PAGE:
Puja Agrawal: Sure. And we all know, right people make or break any business. So that's one of the most important things we do as leaders. And when hiring senior roles, we all know that it's really important to get a multidimensional view on the candidate. So as much as possible, I like to see people in person over a casual setting. It might be lunch, coffee, dinner, so we can really talk to the person and get to really understand who they are. I emphasize less on the what, because that can be misleading during the interview process. But I like to really understand more on how they get things done, how did they get to this point? What's their life story? What's been their full journey, right? Because you really want to get a full view and a picture into the person. In our industry, we focus a lot on EQ and IQ, and those are extremely important. However, I believe that the person with the right attitude, grit, the drive, the passion, the courage, those people can really achieve extraordinary results. So for me, I always emphasize attitude over aptitude. And in terms of the types of questions that I like to ask, I like more of the behavioral and bigger picture questions because again, it really gives you an insight into the full person and not getting into specifics about just a role. And one of my favorites is this one I picked up from a mentor of mine a few years back, and I love this question. So this is appropriate once you've had a few discussions with a candidate where they understand the opportunity and they have a good view of the situation that they're coming into. So the question goes something like this, let's imagine that you come here and all of you people are fired, you have unlimited budget, and you have full liberty to make all the decisions and set the plans as you wish. What will you do? What will be your plan for the business? How will you go about achieving it? And I love that question because it really gives you a big complete view into the person and their thinking and how they're going to go about doing things, hopefully both at a strategic level and also at an execution level.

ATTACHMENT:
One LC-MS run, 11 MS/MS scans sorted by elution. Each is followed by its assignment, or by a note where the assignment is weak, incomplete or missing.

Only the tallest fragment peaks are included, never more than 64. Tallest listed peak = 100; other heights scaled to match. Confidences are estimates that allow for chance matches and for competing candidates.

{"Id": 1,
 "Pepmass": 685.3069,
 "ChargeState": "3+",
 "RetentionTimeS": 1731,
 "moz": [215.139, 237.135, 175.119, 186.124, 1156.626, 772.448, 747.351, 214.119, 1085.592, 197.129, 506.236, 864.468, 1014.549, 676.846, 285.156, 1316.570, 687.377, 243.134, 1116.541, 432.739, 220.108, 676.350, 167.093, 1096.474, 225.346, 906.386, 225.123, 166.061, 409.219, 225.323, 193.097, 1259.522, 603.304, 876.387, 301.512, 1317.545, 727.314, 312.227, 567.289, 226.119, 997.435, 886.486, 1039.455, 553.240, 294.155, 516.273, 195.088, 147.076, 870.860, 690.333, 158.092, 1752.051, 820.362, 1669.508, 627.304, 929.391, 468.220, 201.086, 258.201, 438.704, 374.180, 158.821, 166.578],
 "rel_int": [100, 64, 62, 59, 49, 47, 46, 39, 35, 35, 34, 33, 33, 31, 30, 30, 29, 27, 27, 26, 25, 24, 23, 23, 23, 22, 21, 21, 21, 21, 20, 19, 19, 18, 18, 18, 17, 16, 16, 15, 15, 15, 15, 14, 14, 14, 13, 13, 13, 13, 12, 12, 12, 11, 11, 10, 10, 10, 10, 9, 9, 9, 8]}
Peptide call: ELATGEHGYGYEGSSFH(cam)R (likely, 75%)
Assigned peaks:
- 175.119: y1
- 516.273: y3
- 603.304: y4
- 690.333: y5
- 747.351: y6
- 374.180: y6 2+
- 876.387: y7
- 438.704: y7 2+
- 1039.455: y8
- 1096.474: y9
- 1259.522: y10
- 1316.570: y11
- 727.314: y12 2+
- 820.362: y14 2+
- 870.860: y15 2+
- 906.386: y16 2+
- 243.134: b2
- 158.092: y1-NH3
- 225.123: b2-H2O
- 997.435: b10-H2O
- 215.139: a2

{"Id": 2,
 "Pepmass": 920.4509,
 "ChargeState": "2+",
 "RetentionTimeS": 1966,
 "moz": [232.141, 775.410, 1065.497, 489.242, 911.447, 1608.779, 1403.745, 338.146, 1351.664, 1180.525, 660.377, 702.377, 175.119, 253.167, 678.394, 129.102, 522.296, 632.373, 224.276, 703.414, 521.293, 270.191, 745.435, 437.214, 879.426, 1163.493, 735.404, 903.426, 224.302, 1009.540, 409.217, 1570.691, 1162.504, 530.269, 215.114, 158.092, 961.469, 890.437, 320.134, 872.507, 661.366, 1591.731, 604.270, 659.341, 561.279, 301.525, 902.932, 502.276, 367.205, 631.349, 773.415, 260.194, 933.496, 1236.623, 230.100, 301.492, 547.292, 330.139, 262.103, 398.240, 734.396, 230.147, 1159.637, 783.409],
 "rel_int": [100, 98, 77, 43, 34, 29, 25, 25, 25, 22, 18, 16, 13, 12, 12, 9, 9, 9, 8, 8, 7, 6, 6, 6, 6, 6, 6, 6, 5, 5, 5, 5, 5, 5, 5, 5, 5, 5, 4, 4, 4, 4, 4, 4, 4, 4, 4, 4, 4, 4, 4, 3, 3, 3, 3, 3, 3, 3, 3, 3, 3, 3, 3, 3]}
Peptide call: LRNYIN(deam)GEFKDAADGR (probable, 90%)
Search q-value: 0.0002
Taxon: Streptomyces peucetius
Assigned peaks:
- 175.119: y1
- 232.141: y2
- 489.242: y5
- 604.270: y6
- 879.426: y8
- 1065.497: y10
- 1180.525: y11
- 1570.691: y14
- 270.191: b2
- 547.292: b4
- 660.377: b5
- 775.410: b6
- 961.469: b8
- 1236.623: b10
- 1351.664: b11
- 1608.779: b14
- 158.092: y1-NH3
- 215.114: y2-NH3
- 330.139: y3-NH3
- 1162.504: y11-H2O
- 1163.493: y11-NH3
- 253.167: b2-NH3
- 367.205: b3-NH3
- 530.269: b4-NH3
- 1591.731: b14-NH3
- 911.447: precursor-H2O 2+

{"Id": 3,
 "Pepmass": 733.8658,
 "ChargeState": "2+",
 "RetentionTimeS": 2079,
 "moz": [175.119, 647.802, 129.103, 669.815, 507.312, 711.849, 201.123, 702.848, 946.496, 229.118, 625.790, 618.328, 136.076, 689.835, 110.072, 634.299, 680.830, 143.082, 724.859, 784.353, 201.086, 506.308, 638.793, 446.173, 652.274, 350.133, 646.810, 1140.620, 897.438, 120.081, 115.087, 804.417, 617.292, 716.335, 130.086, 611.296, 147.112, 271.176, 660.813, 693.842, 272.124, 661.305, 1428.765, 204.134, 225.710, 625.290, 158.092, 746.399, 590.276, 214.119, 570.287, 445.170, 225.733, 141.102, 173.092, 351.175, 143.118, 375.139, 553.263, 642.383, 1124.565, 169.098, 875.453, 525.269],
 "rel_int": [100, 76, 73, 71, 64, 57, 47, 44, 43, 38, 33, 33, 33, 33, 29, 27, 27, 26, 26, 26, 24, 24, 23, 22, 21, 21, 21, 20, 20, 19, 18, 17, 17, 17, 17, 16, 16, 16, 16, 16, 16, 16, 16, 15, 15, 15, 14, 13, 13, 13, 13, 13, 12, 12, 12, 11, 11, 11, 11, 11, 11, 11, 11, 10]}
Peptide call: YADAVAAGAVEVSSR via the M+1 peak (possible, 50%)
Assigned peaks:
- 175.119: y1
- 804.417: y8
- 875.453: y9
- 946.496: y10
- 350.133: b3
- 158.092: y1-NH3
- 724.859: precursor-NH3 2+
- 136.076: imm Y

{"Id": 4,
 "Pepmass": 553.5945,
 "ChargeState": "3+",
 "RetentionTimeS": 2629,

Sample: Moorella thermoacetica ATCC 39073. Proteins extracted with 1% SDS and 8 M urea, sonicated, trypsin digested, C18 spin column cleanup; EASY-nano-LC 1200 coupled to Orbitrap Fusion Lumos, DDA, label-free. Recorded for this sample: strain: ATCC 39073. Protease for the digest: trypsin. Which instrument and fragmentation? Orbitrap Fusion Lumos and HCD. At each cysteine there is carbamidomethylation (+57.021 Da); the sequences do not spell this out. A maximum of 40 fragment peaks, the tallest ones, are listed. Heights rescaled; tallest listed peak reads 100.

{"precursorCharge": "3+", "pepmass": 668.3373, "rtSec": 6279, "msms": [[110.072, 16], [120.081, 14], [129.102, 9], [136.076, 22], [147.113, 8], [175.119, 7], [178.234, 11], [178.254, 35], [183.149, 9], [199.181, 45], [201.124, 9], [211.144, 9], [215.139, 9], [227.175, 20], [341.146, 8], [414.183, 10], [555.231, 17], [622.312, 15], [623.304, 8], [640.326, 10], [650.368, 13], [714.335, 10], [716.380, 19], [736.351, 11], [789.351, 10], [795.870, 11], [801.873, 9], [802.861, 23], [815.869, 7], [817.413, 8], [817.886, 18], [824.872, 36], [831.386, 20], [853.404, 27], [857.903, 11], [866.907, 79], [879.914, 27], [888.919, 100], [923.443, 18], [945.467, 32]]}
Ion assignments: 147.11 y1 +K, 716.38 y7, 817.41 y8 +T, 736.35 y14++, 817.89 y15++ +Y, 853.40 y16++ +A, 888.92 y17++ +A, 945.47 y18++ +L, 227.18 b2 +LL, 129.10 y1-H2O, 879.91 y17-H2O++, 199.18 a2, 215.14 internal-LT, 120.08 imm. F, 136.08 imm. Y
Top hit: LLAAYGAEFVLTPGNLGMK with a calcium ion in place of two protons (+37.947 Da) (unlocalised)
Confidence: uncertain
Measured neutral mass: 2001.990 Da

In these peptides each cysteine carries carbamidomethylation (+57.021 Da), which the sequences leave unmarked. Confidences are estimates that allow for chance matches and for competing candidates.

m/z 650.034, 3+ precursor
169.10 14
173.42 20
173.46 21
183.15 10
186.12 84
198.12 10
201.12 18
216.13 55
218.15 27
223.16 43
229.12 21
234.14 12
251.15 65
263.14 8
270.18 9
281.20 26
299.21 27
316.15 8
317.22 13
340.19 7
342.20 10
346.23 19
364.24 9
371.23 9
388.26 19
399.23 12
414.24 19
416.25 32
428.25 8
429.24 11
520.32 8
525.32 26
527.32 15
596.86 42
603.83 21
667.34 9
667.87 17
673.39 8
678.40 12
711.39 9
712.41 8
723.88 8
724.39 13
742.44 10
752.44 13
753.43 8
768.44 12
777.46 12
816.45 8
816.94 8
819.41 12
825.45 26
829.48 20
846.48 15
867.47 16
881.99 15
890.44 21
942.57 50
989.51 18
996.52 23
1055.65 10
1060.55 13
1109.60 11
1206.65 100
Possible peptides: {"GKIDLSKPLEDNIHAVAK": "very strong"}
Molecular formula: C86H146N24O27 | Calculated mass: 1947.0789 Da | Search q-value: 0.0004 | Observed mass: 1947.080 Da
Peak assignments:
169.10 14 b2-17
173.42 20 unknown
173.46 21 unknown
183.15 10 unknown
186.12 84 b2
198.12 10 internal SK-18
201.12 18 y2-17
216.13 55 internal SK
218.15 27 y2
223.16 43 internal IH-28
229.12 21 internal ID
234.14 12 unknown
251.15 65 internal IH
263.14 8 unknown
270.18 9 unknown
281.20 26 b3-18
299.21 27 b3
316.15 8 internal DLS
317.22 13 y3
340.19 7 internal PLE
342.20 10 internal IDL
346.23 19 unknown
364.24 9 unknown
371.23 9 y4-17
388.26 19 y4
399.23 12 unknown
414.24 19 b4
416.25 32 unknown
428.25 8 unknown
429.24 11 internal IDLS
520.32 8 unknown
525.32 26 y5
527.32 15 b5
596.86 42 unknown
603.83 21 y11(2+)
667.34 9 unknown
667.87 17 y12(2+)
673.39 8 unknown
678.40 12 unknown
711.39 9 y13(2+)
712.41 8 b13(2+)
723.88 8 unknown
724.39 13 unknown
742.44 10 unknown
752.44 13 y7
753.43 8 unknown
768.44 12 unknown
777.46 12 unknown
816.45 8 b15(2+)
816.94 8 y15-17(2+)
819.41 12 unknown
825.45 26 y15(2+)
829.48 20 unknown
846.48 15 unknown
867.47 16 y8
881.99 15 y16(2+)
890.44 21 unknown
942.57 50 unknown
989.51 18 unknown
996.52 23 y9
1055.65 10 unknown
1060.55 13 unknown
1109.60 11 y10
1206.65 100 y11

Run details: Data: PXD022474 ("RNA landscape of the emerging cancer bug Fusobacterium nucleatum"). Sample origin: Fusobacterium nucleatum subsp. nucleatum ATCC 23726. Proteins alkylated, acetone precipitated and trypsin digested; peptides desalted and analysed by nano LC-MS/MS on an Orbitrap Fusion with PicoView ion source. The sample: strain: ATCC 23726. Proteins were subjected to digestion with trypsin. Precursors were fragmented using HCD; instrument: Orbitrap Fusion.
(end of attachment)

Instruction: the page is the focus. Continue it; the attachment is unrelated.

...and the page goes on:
Matt Blumberg: What are you listening for? What are the key one or two things you're listening for with that question? So it's an interesting question, right? It's a situation that's not really going to happen, but it does say like, Hey, if you had a clean slate, what would the game plan be? So what are the couple things you're listening for?